With the cost of a higher education escalating rapidly, it is important for students to research and apply for millions of dollars in scholarships and grants that are available each year.
Scholarships and grants, or gift aid, are the ideal form of financial aid for students since, unlike loans, they do not have to be repaid. Unfortunately, many students do not bother applying for scholarships because they don't know where to search, they do not believe their grades are good enough, or because the process seems daunting.
In reality, there are many unique scholarships offered by many sources targeting a variety of achievements, interests, and affiliations. Aside from the financial aid office and high school guidance office, the Internet has become a powerful tool in helping students find college scholarships. It should be one of the first places students and parents turn to when searching for scholarships.
Dan Miller, financial aid director at the Mississippi University for Women in Columbus, Miss., said he encourages students to search for scholarships online and the school provides a link to a scholarship search site on its Web page.
"Sometimes students don't want to take the time to search for scholarships, because they don't know where to start," Miller said. "The Internet is a good starting place, and it may get students to think about looking locally — where their parents work or went to school — for employee or alumni awards."
When using the Internet to find scholarships, students must be careful, especially if they are considering using a search company to find scholarships.
"We warn students to never pay application fees or processing fees and to be alert to possible scams," Miller said.
Scholarship search companies often charge a fee to locate scholarships for which students are eligible, not to actually apply for them. It is wise to remember that students can perform their own research for free. Also, most reputable foundations and other organizations that award scholarships will not charge an application fee.
Experts also warn to never pay a company that advertises it will find students or parents "guaranteed" scholarship money. No search service can control the decision of a scholarship sponsor. It may be prudent to try to find scholarships on your own first.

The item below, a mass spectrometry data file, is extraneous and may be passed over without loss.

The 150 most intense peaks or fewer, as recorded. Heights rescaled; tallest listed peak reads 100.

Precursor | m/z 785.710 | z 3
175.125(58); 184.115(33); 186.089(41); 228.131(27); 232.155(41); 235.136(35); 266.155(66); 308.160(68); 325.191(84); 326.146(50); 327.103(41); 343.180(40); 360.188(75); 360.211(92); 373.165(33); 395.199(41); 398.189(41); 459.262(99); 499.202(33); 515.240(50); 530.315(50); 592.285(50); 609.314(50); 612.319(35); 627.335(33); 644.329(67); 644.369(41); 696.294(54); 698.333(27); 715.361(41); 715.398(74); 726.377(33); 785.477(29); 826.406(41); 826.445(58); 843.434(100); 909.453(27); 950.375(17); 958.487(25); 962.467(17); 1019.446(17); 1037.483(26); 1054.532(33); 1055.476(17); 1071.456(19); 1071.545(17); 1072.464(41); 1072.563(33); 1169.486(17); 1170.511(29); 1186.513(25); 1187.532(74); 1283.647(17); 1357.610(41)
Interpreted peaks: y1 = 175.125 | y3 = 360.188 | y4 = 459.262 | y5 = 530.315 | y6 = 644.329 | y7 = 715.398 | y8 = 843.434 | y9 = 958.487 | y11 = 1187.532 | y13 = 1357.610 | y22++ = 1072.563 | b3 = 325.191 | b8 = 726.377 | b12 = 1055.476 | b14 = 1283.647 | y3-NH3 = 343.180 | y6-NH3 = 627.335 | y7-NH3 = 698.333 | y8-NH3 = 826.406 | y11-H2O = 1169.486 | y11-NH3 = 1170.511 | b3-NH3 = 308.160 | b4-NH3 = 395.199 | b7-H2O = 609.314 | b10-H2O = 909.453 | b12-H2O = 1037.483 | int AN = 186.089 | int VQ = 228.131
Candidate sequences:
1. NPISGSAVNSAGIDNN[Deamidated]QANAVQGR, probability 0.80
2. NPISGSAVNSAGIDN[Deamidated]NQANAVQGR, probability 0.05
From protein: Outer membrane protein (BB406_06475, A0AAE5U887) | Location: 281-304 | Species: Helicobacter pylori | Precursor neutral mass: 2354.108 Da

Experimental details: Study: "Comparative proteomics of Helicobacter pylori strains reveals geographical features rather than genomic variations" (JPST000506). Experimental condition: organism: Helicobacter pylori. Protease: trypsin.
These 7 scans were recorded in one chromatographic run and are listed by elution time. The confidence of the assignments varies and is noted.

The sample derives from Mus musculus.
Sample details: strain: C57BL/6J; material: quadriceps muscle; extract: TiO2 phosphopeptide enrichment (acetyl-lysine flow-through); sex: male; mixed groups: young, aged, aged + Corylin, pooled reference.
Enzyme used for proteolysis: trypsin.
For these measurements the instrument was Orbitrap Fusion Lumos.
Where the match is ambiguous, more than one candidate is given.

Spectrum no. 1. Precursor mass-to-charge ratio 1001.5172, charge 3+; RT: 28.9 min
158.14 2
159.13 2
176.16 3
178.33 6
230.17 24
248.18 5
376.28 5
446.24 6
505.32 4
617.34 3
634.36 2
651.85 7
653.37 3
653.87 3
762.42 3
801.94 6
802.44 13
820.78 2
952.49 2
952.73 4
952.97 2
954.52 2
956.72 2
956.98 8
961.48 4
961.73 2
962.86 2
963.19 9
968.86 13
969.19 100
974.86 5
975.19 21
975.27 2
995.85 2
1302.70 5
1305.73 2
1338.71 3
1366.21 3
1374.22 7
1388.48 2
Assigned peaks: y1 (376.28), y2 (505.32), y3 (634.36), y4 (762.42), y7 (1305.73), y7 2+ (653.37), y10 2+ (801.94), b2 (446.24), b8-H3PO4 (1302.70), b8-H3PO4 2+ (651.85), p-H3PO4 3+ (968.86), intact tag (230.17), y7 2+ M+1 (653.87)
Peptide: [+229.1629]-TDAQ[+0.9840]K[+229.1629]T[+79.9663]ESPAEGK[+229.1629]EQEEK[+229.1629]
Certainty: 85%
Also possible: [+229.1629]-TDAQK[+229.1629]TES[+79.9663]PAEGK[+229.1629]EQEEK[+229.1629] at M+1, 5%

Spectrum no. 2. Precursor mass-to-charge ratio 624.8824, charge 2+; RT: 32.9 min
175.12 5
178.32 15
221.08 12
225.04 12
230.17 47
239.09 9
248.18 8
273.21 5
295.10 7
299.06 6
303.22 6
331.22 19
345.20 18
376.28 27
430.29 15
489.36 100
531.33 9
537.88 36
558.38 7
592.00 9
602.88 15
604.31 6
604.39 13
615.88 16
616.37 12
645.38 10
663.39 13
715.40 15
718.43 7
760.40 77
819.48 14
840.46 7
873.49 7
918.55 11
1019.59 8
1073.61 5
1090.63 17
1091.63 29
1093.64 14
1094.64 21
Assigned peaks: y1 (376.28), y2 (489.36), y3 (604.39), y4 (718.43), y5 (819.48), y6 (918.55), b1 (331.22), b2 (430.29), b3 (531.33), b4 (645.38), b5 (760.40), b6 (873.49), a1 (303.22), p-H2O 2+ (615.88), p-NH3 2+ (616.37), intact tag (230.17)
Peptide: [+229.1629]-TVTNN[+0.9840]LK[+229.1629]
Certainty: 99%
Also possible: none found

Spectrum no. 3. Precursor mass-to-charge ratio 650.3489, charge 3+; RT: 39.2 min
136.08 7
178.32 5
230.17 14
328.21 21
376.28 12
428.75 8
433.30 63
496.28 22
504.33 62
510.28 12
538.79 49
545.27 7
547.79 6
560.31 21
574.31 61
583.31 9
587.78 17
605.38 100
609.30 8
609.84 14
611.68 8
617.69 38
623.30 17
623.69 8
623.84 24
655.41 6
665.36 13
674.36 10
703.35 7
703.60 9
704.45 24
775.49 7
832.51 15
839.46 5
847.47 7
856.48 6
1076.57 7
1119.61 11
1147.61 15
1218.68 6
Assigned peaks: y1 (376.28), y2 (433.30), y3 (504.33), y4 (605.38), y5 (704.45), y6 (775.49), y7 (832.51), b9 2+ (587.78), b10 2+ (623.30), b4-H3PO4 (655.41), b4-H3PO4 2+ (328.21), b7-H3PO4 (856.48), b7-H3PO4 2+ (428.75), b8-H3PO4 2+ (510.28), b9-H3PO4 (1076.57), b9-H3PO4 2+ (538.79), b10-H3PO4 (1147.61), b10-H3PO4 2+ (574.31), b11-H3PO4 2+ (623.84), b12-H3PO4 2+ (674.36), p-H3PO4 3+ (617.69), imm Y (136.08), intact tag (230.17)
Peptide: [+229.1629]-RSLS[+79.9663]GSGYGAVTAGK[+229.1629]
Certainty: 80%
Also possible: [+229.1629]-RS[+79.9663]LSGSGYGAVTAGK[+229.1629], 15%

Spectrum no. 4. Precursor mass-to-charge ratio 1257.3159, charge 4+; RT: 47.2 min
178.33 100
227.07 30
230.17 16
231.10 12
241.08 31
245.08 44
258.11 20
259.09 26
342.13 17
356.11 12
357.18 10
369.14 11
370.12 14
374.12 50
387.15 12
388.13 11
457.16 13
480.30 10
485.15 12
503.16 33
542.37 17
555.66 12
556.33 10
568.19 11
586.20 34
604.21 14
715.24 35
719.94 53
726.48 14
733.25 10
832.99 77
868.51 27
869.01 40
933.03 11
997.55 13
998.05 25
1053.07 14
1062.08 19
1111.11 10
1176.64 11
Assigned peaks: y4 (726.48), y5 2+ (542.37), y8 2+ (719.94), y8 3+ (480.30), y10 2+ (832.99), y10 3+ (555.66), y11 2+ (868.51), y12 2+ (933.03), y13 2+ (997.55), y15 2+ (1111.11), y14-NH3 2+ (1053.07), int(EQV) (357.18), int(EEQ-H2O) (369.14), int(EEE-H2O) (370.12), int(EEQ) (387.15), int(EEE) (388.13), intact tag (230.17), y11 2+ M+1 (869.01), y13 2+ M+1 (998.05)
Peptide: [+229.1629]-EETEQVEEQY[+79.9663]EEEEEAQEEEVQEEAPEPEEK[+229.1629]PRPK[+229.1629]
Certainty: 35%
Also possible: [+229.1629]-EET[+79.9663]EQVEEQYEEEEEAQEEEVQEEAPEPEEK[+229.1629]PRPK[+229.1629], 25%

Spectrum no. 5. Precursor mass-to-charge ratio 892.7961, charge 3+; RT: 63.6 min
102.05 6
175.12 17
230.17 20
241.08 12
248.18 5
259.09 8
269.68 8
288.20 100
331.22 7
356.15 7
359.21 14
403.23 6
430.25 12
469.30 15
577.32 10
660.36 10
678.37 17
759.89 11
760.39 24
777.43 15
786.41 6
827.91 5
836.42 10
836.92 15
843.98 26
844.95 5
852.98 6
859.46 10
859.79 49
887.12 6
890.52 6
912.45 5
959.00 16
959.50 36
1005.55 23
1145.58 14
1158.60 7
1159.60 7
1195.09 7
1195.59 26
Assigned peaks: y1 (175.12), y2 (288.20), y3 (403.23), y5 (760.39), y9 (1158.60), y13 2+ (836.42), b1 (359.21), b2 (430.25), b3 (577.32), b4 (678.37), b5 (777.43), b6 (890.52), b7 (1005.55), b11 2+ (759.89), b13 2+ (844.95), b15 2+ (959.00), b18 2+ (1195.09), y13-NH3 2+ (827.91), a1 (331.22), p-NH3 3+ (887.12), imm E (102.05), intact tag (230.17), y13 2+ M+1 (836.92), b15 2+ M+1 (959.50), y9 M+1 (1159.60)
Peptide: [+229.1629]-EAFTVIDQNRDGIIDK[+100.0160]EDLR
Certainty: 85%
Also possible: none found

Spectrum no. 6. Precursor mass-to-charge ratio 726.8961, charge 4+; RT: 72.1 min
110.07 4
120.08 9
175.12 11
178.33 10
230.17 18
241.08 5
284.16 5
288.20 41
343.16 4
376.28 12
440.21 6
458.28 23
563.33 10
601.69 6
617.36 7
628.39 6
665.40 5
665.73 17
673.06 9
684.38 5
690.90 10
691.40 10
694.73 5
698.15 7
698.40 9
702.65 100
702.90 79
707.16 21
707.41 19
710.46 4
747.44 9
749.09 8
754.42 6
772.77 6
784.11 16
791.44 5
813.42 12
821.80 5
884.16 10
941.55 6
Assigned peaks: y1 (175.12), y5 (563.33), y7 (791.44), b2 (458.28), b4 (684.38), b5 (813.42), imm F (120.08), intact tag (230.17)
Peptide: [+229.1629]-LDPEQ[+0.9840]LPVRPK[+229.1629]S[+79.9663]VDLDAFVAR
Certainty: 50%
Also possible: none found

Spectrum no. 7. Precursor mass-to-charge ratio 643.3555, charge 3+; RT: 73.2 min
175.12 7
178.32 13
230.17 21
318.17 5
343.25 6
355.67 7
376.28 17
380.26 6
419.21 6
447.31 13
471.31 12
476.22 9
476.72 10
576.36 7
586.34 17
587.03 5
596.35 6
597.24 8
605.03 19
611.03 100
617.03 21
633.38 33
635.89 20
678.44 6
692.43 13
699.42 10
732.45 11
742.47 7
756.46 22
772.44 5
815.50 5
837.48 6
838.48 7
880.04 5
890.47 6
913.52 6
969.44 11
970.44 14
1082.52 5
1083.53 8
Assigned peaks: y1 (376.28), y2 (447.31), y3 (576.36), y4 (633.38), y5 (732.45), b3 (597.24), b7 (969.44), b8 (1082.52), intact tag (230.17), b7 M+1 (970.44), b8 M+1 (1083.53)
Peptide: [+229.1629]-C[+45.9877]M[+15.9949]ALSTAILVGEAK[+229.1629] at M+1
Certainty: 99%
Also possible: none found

For example,websites like Fast Web (www.fastweb.com), FinAid (www.finaid.com), and Adventures In Education (www.AIE.org), provide free scholarship searches. Using search engines such as these, students can look for scholarships based on a number of criteria, including academic and athletic achievements, field of study, ethnic background, religious affiliation, and special interests.
Students using Internet-based scholarship search services are usually asked to complete an online form that asks several questions to determine for which scholarships a student might qualify.
While Miller and his staff encourage students to use the Internet and apply for any number of scholarships for which they qualify, he also offers a little advice.
"We encourage them to look, but not to get too excited until they have submitted all the required essays, applications, and other materials," he said. "There is a lot of effort required to win a scholarship, and the competition is stiff."
For tips on how to establish high expectations for students as early as middle school and for assistance in planning for higher education academically and financially, visit www.AIE.org. TG provides this website has a public service to help all families and students achieve their educational goals and career dreams.
TG is a public, nonprofit corporation that administers the Federal Family Education Loan Program (FFELP). High resolution files suitable for publication are available as a free download from TG's website at http://www.tgslc.org/edufacts/index.cfm. For more information, please email or call email@example.com or (512) 219-4990.